February 15, 2013


I've always had a soft spot for heraldry on stamps. I don't know why, it's probably to do with conjuring up images of a gloriously chivalrous past, with kings and knights and other mighty folk roaming the countryside! Heraldry in itself is mightily interesting and to have it depicted on stamps means hours and hours of research if you're trying to build up a good thematic collection. To be honest with you, I wouldn't know where to start, because my knowledge of heraldry is almost non-existent, but it still never fails to intrigue me.

I even remember picking up some heraldic stamps while on holiday here in Britain, way back in 1987. It was a time when I wasn't collecting stamps at all, but I remember seeing these at Edinburgh Castle I think it was, and I liked them so much that I bought a set.

The set is the 1987 issue to mark the 300th anniversary of the Revival of the Order of the Thistle. Four gorgeous stamps, designed by Jefferey Matthews. At the time I naturally didn't know that if there's one name synonymous with British heraldic stamps, it's that of Jeffery Matthews. But I suppose it's a testimony to his design talent that he is able to lure the general public into buying commemorative stamps!

I have since added his 1984 set, marking the 500th anniversary of the College of Arms, to my elite list of heraldic favourites, even though (or is it because of?) they are quite similar, design-wise.

And of course it was also Jeffery Matthews who designed the 1997 Queen's Beasts issue, with the beasts holding up various Coats of Arms. Not just one of my favourite heraldic stamps, but possibly my most favourite British commemorative set ever.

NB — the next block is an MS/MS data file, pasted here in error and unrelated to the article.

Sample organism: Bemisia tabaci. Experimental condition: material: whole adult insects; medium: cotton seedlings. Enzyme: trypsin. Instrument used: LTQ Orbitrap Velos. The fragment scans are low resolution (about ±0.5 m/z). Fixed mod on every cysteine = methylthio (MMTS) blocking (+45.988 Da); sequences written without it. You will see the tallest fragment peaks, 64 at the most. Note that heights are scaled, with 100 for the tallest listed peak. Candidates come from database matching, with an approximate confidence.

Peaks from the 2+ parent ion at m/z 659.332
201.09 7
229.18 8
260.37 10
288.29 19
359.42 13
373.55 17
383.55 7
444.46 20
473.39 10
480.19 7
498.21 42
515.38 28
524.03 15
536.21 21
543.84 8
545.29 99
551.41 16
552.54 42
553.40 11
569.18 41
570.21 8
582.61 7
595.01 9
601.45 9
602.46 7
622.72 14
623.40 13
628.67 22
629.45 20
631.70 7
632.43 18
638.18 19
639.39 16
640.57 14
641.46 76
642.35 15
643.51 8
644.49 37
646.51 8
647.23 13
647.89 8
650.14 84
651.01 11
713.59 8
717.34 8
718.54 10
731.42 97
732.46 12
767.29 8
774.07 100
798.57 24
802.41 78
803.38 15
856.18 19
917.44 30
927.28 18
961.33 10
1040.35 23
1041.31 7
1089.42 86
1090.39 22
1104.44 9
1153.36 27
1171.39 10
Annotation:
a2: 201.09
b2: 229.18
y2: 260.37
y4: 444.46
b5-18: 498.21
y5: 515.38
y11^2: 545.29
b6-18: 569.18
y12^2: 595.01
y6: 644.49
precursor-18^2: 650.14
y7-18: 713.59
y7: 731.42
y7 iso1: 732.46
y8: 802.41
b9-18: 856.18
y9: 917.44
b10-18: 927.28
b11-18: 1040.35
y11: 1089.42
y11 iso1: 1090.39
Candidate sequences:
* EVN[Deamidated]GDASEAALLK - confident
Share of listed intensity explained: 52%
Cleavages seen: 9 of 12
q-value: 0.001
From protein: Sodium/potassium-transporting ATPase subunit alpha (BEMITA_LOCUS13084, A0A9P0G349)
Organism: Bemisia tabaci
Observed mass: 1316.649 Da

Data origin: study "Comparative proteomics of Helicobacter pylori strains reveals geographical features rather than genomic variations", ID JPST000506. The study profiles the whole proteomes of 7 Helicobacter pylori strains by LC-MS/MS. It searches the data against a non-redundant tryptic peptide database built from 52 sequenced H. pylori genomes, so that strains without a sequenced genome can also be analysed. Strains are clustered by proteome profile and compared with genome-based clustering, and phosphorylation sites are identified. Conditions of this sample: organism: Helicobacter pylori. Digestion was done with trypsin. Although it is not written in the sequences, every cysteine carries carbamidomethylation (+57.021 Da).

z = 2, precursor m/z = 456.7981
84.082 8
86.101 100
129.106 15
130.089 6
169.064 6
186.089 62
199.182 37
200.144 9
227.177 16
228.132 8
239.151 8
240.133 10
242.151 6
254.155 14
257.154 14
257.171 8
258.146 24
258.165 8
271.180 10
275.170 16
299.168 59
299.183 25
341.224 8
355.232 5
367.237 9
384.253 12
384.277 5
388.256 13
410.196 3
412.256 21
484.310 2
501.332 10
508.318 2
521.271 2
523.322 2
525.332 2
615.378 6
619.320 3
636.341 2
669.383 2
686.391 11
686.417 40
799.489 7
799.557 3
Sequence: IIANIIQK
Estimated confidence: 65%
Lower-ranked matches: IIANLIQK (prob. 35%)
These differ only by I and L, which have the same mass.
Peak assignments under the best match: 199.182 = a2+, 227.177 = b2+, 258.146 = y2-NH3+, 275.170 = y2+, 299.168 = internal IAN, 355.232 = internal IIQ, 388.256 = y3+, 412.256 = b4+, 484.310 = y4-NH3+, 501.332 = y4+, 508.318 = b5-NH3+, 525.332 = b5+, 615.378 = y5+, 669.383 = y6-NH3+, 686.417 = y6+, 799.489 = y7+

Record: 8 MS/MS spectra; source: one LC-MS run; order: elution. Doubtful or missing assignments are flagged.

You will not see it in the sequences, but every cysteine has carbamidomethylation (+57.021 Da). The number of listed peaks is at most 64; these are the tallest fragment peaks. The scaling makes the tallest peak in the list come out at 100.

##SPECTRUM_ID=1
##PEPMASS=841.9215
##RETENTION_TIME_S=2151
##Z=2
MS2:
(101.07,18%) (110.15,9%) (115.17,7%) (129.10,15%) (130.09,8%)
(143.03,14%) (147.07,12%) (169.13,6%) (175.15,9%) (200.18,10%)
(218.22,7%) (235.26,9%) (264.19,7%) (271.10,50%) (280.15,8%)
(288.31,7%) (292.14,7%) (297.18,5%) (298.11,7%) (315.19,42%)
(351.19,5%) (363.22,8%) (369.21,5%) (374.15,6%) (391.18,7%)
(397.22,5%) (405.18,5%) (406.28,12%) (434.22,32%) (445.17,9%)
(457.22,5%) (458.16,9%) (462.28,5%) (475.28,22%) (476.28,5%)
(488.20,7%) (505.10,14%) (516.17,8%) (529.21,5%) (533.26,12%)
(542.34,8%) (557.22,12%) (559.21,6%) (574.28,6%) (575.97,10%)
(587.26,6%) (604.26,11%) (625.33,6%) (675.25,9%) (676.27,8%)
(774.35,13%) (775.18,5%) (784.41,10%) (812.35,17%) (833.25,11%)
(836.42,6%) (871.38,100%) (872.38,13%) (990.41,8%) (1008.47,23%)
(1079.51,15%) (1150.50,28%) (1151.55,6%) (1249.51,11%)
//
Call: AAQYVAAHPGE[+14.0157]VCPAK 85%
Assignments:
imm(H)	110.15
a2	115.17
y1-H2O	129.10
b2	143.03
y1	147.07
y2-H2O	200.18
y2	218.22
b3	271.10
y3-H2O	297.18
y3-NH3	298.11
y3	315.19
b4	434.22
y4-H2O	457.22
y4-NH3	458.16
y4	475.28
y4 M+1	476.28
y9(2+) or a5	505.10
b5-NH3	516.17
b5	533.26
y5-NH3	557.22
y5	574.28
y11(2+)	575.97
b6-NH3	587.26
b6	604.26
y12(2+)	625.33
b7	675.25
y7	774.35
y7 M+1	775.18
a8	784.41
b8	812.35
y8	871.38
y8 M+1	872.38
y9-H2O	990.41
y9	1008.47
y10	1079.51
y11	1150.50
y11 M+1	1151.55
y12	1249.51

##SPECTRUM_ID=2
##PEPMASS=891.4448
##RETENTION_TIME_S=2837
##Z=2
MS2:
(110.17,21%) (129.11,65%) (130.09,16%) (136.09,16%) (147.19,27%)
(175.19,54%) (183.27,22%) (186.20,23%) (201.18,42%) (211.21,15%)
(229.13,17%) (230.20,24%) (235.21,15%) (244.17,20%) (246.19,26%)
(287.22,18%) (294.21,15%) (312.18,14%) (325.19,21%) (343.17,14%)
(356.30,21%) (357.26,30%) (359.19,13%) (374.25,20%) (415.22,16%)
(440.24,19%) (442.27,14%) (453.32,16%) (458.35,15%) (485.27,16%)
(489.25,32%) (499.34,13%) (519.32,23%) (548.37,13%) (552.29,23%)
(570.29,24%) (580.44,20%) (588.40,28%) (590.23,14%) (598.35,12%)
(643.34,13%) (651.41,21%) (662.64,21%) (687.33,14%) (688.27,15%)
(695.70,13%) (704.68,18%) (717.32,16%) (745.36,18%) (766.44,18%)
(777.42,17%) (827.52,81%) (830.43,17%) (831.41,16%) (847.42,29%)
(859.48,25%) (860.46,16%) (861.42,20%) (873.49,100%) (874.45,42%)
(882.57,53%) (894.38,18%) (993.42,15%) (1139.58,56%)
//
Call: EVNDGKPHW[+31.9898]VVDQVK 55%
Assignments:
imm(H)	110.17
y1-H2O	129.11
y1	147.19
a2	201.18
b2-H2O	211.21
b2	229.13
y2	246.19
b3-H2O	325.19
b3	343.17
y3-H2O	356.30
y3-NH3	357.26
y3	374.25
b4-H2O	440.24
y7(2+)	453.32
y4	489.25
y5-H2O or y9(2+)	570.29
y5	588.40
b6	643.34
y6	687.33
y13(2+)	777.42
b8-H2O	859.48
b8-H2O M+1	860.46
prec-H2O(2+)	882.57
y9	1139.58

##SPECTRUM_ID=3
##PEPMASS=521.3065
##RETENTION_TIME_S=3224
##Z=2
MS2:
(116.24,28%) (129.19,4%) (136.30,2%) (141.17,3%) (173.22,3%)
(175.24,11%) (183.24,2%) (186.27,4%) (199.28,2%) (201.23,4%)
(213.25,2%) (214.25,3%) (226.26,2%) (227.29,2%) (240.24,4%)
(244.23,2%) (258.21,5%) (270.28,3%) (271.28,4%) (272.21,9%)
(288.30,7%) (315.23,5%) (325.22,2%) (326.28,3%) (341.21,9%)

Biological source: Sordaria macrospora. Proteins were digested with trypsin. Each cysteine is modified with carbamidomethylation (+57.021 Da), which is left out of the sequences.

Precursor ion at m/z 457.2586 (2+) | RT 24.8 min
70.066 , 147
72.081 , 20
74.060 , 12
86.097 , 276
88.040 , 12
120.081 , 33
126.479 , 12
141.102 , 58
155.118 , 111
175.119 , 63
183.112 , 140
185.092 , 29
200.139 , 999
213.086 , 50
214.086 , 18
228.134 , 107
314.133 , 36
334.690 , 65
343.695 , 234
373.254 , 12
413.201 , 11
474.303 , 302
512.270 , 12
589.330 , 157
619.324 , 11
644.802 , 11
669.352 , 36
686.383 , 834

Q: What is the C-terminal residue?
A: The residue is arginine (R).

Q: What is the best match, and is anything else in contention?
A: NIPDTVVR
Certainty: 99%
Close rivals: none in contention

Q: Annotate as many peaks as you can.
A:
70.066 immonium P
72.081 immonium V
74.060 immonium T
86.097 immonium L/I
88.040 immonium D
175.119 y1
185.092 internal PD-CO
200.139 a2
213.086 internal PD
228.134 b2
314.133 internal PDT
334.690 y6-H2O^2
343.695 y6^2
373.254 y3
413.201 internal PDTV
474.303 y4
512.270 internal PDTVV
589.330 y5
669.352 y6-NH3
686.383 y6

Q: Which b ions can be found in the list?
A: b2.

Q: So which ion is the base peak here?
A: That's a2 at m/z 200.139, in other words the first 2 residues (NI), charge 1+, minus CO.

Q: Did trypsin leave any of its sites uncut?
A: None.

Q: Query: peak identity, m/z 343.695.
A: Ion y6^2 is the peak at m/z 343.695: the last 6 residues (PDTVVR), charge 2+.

Stepping away from Matthews and Britain for a bit, I would probably also like to thoroughly research the many Andorran Coat of Arms stamps, because they show many a muddled-up version of their Arms. Andorra is a perfect case of split identity, being governed by both a French and a Spanish Co-Prince, and this translates into its Arms as well, with usually more than one official version doing the rounds.

So here we have the Spanish version of the Arms. Why? Well, the French version used to be topped by a crown, whereas the Spanish version didn't have a crown on top. Funny then that it should appear on a French Andorran stamp! But there's more. The French Co-Prince is represented by the three pales (that's those vertical bars), and the Spanish Co-Prince by the Mitre & Crozier. Now, two official versions of the Arms existed, one with mitre and crozier in one quarter, and the other with them in two quarters, as seen on this stamp. So, this version has two quarters representing the Spanish Co-Prince and only one representing the French Co-Prince. Again, why would the French opt for this pro-Spanish version?

Are you thoroughly confused yet? Good, because it gets worse. Have a look at this stamp:

Looks alright to you? Still no crown, but at least the mitre and crosier now share one quarter so that's the honours more evenly spread. But look at those cows! They're facing to the right, which apparently is a heraldic faux-pas. And they are French cows as well (representing the region of Bearn) so you would expect the French to get this right!

Is it any wonder, then, that in 1969 all these versions were invalidated and replaced with one single official Coat of Arms? Huge sigh of relief and finally some consistency in the heraldic definitives!

See yous later!

PS: We also have Heraldry on Stamps thread on our website's forum, which you can find by clicking here.


  1. The cows on the Spanish coat of arms of Andorra are looking to the left, while the French cows are looking to the right. Is this a philatelic freedom? Or maybe, this is to see the difference between the French part and the Spanish part of Andorra.

  2. All I can say is, "honi soit qui mal y pense."

  3. In addition to what Toon notes, in the French version the crozier extends behind the ribbon; in the Spanish, in front of it.